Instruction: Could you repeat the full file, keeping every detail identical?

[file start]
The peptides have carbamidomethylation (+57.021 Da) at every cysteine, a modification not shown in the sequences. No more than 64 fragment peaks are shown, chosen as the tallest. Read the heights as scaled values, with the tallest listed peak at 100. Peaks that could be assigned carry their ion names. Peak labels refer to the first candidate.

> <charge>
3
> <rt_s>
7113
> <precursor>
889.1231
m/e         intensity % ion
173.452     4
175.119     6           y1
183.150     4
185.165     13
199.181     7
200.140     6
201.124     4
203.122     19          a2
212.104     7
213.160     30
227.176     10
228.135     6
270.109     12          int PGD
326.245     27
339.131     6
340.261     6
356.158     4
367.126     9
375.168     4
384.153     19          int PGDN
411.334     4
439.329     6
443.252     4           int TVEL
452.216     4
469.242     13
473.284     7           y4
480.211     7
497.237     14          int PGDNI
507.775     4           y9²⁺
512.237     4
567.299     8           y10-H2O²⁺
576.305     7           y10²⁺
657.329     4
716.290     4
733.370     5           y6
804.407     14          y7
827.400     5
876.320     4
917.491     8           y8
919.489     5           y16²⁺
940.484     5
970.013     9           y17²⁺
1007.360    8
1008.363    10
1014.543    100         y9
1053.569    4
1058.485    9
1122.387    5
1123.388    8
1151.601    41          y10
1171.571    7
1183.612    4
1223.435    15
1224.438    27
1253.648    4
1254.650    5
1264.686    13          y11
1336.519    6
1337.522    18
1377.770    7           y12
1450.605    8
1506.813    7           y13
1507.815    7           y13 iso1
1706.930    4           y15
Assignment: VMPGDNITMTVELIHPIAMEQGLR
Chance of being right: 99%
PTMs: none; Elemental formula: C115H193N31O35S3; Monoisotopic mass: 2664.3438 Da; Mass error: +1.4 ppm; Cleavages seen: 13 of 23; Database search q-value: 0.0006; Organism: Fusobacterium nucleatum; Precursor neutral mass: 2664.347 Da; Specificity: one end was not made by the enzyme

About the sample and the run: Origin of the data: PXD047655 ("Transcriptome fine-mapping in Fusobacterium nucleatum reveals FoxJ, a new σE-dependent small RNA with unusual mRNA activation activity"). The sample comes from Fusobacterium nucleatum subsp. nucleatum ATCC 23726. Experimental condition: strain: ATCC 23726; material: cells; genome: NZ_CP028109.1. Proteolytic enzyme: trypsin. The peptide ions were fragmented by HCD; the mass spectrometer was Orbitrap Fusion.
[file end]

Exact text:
The peptides have carbamidomethylation (+57.021 Da) at every cysteine, a modification not shown in the sequences. No more than 64 fragment peaks are shown, chosen as the tallest. Read the heights as scaled values, with the tallest listed peak at 100. Peaks that could be assigned carry their ion names. Peak labels refer to the first candidate.

> <charge>
3
> <rt_s>
7113
> <precursor>
889.1231
m/e         intensity % ion
173.452     4
175.119     6           y1
183.150     4
185.165     13
199.181     7
200.140     6
201.124     4
203.122     19          a2
212.104     7
213.160     30
227.176     10
228.135     6
270.109     12          int PGD
326.245     27
339.131     6
340.261     6
356.158     4
367.126     9
375.168     4
384.153     19          int PGDN
411.334     4
439.329     6
443.252     4           int TVEL
452.216     4
469.242     13
473.284     7           y4
480.211     7
497.237     14          int PGDNI
507.775     4           y9²⁺
512.237     4
567.299     8           y10-H2O²⁺
576.305     7           y10²⁺
657.329     4
716.290     4
733.370     5           y6
804.407     14          y7
827.400     5
876.320     4
917.491     8           y8
919.489     5           y16²⁺
940.484     5
970.013     9           y17²⁺
1007.360    8
1008.363    10
1014.543    100         y9
1053.569    4
1058.485    9
1122.387    5
1123.388    8
1151.601    41          y10
1171.571    7
1183.612    4
1223.435    15
1224.438    27
1253.648    4
1254.650    5
1264.686    13          y11
1336.519    6
1337.522    18
1377.770    7           y12
1450.605    8
1506.813    7           y13
1507.815    7           y13 iso1
1706.930    4           y15
Assignment: VMPGDNITMTVELIHPIAMEQGLR
Chance of being right: 99%
PTMs: none; Elemental formula: C115H193N31O35S3; Monoisotopic mass: 2664.3438 Da; Mass error: +1.4 ppm; Cleavages seen: 13 of 23; Database search q-value: 0.0006; Organism: Fusobacterium nucleatum; Precursor neutral mass: 2664.347 Da; Specificity: one end was not made by the enzyme

About the sample and the run: Origin of the data: PXD047655 ("Transcriptome fine-mapping in Fusobacterium nucleatum reveals FoxJ, a new σE-dependent small RNA with unusual mRNA activation activity"). The sample comes from Fusobacterium nucleatum subsp. nucleatum ATCC 23726. Experimental condition: strain: ATCC 23726; material: cells; genome: NZ_CP028109.1. Proteolytic enzyme: trypsin. The peptide ions were fragmented by HCD; the mass spectrometer was Orbitrap Fusion.